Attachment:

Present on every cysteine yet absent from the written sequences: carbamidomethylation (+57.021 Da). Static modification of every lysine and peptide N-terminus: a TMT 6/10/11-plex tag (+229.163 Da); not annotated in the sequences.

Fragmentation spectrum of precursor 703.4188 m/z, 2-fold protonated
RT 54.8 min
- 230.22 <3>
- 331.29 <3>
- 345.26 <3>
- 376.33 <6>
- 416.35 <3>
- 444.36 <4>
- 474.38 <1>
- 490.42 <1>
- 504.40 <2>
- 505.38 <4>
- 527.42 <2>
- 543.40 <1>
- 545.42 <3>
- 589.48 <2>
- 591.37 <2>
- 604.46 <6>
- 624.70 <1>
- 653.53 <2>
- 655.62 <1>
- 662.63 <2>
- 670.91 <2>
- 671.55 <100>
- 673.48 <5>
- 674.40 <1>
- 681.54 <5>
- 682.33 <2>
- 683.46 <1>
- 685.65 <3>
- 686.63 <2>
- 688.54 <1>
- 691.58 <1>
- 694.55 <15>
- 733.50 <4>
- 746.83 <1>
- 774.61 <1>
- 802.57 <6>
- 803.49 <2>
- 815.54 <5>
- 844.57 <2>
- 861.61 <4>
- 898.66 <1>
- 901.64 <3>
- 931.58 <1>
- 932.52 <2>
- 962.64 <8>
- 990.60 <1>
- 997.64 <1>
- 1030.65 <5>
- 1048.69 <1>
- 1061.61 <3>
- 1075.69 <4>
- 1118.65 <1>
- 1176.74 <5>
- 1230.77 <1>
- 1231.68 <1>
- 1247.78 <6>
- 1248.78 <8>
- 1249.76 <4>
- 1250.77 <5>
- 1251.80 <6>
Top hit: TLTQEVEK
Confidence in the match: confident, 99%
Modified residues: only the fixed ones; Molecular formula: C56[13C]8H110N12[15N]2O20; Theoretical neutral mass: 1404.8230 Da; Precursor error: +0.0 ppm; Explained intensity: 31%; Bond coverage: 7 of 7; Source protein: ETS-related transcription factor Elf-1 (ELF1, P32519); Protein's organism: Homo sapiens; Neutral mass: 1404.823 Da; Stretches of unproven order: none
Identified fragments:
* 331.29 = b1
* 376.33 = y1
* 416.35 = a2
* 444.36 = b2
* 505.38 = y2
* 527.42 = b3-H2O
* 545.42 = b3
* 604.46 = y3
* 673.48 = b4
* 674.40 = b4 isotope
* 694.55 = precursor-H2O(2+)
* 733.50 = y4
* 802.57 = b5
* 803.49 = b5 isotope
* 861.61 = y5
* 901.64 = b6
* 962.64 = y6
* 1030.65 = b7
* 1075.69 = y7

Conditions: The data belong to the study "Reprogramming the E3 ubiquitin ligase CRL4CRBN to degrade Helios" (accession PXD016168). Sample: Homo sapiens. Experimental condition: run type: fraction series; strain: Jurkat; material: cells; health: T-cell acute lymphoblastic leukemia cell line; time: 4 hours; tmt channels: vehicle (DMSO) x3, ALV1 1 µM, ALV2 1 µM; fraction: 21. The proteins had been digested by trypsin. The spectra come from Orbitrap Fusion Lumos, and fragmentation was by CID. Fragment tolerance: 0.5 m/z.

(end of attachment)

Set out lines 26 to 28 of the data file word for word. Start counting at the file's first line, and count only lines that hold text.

- 673.48 <5>
- 674.40 <1>
- 681.54 <5>